Their numbers were few, but their concerns were many.
Around a dozen patrons showed up Tuesday for the early portion of the Idaho Falls School District’s first of four open houses aimed at sharing information about its record-breaking $250 million bond issue set for the November ballot. The event, held at the Idaho Falls Activity Center, ran from 6:30 to 8:30 p.m., with patrons coming and going throughout the evening.
Several of Tuesday’s early attendees acknowledged the need to address aging facilities but expressed concerns about the measure’s timing and price tag.
“It’s a lot,” said patron Jeff Hayes, who visited booths with information on the proposed upgrades during the event. “It’s just not a good time for the district to come out with a grandiose plan for new schools.”
If approved, the measure would be the largest general obligation bond in Idaho history, and would fund construction of a new Idaho Falls High School, two new elementary schools and major renovations to Skyline High School.
District leaders say the measure is needed to address a range of festering overcrowding and safety issues across the district.
But the price tag has brought sticker shock to some.
Hayes thinks a measure closer to $100 million is “more realistic” — something that could include upgrades and improvements to existing schools.
But even $100 million has proved challenging for Idaho Falls. In 2017, the district floated a bond to rebuild Idaho Falls High and remodel Skyline High, along with other upgrades. The price tag then: $110 million. The measure failed to meet the needed two-thirds supermajority of votes for an Idaho bond issue to pass. A year later, a similar measure failed.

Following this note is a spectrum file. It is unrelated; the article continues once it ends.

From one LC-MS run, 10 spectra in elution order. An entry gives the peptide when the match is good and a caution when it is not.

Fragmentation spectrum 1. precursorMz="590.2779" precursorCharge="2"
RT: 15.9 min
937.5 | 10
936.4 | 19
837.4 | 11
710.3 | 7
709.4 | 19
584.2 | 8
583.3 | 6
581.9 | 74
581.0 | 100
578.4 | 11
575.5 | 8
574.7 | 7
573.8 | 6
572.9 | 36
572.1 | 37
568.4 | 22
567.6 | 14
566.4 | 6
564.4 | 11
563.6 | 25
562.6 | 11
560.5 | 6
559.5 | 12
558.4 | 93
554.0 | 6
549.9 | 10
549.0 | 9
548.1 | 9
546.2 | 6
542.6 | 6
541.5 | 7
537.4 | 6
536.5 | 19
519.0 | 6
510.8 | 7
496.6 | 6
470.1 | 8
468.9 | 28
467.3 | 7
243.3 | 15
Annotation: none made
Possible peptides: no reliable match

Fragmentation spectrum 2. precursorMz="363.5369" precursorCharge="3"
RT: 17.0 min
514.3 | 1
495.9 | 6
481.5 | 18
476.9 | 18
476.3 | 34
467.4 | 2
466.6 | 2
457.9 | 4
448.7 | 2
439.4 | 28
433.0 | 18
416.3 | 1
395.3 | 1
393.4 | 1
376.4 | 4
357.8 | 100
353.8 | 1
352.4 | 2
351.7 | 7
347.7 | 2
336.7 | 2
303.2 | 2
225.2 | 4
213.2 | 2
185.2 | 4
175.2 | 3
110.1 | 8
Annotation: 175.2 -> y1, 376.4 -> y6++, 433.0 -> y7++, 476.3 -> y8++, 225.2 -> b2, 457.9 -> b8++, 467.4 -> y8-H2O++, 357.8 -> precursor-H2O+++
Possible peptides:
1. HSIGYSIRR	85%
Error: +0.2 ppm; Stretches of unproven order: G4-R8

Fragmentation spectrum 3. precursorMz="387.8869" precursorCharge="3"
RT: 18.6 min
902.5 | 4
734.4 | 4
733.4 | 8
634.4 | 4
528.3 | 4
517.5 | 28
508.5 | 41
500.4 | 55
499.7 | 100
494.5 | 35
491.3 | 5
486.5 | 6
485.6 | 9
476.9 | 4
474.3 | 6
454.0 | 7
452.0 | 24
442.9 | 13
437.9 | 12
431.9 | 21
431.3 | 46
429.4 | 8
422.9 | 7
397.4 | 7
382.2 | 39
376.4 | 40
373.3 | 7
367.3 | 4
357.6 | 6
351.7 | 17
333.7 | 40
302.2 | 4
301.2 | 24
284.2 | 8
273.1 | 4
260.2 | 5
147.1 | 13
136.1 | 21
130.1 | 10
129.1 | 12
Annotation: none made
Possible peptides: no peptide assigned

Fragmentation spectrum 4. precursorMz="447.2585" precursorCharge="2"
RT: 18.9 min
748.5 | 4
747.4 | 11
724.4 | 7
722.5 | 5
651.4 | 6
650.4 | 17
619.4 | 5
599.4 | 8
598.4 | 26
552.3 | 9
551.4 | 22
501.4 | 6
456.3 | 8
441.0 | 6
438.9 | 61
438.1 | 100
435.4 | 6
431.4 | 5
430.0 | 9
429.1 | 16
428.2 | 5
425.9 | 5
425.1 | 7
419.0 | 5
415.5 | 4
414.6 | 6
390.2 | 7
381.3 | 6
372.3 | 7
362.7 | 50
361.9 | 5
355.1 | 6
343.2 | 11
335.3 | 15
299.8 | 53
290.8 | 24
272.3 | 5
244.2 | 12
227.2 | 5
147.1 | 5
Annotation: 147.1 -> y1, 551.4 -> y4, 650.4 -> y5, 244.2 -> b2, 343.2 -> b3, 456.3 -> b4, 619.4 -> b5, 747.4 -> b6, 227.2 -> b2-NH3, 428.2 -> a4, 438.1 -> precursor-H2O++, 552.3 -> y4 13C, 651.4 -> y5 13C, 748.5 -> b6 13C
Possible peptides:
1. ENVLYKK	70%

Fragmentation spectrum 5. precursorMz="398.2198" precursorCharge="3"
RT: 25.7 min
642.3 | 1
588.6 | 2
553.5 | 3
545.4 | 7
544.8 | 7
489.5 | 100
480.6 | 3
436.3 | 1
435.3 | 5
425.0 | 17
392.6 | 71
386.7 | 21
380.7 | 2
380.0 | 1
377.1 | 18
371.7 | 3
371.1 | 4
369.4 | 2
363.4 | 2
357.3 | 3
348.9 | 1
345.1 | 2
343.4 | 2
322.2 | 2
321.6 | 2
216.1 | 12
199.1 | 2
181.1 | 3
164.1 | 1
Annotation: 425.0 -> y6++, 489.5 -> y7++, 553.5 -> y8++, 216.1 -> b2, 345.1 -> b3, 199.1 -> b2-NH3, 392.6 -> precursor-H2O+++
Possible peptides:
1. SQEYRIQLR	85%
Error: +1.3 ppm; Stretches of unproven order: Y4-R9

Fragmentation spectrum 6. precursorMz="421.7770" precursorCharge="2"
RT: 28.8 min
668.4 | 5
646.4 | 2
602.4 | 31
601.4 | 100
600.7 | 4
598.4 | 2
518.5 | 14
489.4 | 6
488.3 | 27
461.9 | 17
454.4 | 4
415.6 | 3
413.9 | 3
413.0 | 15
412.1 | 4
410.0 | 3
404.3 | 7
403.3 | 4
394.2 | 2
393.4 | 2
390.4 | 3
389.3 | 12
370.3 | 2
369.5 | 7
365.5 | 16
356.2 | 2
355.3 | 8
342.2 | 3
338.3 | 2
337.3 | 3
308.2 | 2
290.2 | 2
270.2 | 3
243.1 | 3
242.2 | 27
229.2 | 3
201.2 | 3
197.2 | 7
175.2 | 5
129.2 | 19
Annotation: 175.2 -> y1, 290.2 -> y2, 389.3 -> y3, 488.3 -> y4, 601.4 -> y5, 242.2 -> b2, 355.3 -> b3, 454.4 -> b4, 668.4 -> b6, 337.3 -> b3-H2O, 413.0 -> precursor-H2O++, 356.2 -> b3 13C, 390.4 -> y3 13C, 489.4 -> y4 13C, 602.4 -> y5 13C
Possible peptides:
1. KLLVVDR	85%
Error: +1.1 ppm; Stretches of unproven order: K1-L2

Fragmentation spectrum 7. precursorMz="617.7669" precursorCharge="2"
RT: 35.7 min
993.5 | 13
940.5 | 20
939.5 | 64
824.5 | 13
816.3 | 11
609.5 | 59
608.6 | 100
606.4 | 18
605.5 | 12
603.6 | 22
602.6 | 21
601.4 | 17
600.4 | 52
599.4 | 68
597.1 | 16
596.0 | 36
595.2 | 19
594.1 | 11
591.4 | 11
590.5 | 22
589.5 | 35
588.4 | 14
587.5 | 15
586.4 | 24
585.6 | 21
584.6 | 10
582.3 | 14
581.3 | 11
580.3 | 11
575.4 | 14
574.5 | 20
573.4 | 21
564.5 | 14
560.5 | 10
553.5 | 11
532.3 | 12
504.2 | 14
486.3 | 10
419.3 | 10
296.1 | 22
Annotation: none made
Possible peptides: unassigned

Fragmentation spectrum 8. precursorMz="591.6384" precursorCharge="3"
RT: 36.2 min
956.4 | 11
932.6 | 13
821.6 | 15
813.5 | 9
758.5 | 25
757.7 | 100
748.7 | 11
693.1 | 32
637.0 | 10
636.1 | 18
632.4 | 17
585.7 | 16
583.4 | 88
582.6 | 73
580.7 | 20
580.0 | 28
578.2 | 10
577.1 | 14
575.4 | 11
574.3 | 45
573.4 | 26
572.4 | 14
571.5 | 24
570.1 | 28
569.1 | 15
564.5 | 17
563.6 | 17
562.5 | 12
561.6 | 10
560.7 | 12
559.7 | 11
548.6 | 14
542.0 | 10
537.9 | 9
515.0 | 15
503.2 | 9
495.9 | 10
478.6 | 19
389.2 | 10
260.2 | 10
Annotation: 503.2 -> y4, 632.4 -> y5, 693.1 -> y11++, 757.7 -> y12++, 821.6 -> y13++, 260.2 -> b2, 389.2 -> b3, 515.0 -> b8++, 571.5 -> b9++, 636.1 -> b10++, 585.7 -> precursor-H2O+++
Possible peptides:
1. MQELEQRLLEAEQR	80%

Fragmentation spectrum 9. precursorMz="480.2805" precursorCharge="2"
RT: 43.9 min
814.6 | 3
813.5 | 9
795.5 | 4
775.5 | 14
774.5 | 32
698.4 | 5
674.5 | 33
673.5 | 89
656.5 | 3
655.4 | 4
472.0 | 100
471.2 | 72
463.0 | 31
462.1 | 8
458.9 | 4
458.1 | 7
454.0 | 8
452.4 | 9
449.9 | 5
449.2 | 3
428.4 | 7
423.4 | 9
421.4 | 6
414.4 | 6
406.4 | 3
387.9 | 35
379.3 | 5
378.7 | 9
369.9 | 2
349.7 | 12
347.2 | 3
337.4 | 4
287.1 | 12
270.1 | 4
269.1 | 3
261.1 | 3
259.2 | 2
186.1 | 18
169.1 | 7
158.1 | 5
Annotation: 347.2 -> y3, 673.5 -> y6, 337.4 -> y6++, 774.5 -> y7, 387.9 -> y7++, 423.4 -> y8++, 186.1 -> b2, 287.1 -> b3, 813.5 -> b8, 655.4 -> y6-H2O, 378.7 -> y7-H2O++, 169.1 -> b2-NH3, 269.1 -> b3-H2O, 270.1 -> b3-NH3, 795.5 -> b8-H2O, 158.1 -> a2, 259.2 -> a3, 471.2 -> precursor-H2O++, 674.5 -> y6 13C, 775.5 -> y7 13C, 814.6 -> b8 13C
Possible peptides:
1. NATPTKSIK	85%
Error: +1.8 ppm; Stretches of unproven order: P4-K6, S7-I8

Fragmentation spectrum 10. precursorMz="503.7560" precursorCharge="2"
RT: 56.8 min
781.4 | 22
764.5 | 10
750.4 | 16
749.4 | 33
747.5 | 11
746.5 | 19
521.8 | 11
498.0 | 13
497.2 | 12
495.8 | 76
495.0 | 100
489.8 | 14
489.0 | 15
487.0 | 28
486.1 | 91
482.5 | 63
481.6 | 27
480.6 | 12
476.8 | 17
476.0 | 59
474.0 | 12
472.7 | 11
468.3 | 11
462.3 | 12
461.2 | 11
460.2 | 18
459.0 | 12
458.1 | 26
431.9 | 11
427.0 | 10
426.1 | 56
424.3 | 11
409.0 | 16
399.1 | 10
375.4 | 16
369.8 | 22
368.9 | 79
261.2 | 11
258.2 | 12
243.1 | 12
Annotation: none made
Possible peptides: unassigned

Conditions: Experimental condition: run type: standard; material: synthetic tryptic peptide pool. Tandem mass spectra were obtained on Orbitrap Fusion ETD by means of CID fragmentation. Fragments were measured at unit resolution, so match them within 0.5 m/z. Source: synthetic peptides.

Four years and a global pandemic later, needed upgrades, as the district sees them, have only expanded. And costs have only risen, bringing the new measure to levels Idaho has never seen.
Idaho Falls superintendent James Shank made cost a key part of his opening remarks Tuesday, infusing his words with a sense of urgency.
As the last few years have shown, said Shank, “(c)osts to build schools don’t go down. They typically go up.”
In short, if $250 million seems like a lot now, it could be more later.
And the district is focused on softening the financial blow to patrons, Shank added, by paying off other outstanding bonds before the new measure would hit the books.
Savings from early payoffs will amount to around $133 per $100,000 of taxable property, the district’s website reads, leaving taxpayers to pay about $100 per $100,000 of taxable value if the new measure passes.
Shank encouraged patrons to access the district’s impact calculator to see how the measure would impact them individually.
Still, for patrons like Hayes, replacing paid-down debt with more debt is a turn-off.
“They’re paying one thing off just to hit us with another,” Hayes told EdNews.
Others are more supportive of the measure. Melissa LaPray, who has a high schooler in the district, said she’s leaning toward a yes vote — despite voting no on the 2017 and 2018 measures.
Participating on a district committee exposed some of the district’s challenges more clearly, she said, from overcrowding at Idaho Falls High to safety concerns stemming from over two dozen exterior doors at Skyline High.
Trust remains a big concern for LaPray, who wants to know that the district would handle such a windfall of cash responsibly.
For LaPray’s mother, Susan Jacobson, who is retired and on a fixed income, it all boils back down to cost.
“I could support something more practical,” Jacobson told EdNews. “I’m here to be convinced.”